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. (December 2017)
Cowry shells being used as money by an Arab trader.
Originally money was a form of receipt, representing grain stored in temple granaries in Sumer in ancient Mesopotamia and later in Ancient Egypt.
In this first stage of currency, metals were used as symbols to represent value stored in the form of commodities. This formed the basis of trade in the Fertile Crescent for over 1500 years. However, the collapse of the Near Eastern trading system pointed to a flaw: in an era where there was no place that was safe to store value, the value of a circulating medium could only be as sound as the forces that defended that store. Trade could only reach as far as the credibility of that military. By the late Bronze Age, however, a series of treaties had established safe passage for merchants around the Eastern Mediterranean, spreading from Minoan Crete and Mycenae in the northwest to Elam and Bahrain in the southeast. It is not known what was used as a currency for these exchanges, but it is thought that ox-hide shaped ingots of copper, produced in Cyprus, may have functioned as a currency.
It is thought that the increase in piracy and raiding associated with the Bronze Age collapse, possibly produced by the Peoples of the Sea, brought the trading system of oxhide ingots to an end. It was only with the recovery of Phoenician trade in the 10th and 9th centuries BC that saw a return to prosperity, and the appearance of real coinage, possibly first in Anatolia with Croesus of Lydia and subsequently with the Greeks and Persians. In Africa, many forms of value store have been used, including beads, ingots, ivory, various forms of weapons, livestock, the manilla currency, and ochre and other earth oxides. The manilla rings of West Africa were one of the currencies used from the 15th century onwards to sell slaves. African currency is still notable for its variety, and in many places various forms of barter still apply.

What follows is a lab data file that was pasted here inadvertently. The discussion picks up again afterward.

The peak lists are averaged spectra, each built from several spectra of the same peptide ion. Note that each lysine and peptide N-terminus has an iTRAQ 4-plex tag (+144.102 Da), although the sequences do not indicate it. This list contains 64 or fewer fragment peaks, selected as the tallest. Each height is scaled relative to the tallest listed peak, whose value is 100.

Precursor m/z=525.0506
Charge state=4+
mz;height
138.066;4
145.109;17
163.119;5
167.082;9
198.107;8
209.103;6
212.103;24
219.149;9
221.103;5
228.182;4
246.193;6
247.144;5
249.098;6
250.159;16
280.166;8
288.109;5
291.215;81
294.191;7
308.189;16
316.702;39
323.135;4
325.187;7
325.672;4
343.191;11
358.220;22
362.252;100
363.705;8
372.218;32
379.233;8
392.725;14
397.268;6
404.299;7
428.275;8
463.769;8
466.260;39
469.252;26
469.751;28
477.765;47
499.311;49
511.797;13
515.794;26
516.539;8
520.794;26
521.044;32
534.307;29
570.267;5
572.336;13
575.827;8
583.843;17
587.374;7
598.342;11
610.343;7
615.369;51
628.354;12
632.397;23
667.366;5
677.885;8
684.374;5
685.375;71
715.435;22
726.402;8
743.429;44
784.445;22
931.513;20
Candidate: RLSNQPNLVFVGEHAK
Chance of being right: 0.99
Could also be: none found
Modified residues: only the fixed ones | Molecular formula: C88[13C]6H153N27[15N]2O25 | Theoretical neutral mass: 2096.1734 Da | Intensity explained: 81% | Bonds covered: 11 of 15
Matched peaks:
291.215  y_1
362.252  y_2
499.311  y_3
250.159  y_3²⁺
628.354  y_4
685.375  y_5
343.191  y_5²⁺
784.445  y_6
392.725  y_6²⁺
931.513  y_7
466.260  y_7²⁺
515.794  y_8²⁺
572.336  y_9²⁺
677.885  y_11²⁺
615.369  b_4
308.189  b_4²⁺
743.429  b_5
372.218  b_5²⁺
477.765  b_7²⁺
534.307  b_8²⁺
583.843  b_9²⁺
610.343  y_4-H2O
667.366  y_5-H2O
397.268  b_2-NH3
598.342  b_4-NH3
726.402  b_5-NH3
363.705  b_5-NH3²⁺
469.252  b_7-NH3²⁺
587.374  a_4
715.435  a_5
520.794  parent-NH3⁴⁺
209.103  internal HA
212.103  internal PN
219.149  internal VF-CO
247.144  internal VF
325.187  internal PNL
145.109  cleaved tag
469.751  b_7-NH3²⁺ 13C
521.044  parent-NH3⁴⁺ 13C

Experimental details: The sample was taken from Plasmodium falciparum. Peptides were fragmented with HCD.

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These factors led to the metal itself being the store of value: first silver, then both silver and gold, and at one point also bronze. Now we have copper coins and other non-precious metals as coins. Metals were mined, weighed, and stamped into coins. This was to assure the individual taking the coin that he was getting a certain known weight of precious metal. Coins could be counterfeited, but they also created a new unit of account, which helped lead to banking. Archimedes' principle provided the next link: coins could now be easily tested for their fine weight of metal, and thus the value of a coin could be determined, even if it had been shaved, debased or otherwise tampered with (see Numismatics).
Most major economies using coinage had several tiers of coins, using a mix of copper, silver and gold. Gold coins were used for large purchases, payment of the military and backing of state activities; they were more often used as measures of account than physical coins. Silver coins were used for midsized transactions, and as a unit of account for taxes, dues, contracts and fealty, while coins of copper, silver, or some mixture thereof (see debasement), were used for everyday transactions. This system had been used in ancient India since the time of the Mahajanapadas. The exact ratio in value of the three metals varied greatly in different eras and places; for example, the opening of silver mines in the Harz mountains of central Europe made silver relatively less valuable, as did the flood of New World silver after the Spanish conquests. However, the rarity of gold consistently made it more valuable than silver, and likewise silver was consistently worth more than copper.
In premodern China, the need for credit and for a medium of exchange that was less physically cumbersome than large numbers of copper coins led to the introduction of paper money, i.e. banknotes. Their introduction was a gradual process which lasted from the late Tang dynasty (618–907) into the Song dynasty (960–1279). It began as a means for merchants to exchange heavy coinage for receipts of deposit issued as promissory notes by wholesalers' shops. These notes were valid for temporary use in a small regional territory. In the 10th century, the Song dynasty government began to circulate these notes amongst the traders in its monopolized salt industry. The Song government granted several shops the right to issue banknotes, and in the early 12th century the government finally took over these shops to produce state-issued currency. Yet the banknotes issued were still only locally and temporarily valid: it was not until the mid 13th century that a standard and uniform government issue of paper money became an acceptable nationwide currency. The already widespread methods of woodblock printing and then Pi Sheng's movable type printing by the 11th century were the impetus for the mass production of paper money in premodern China.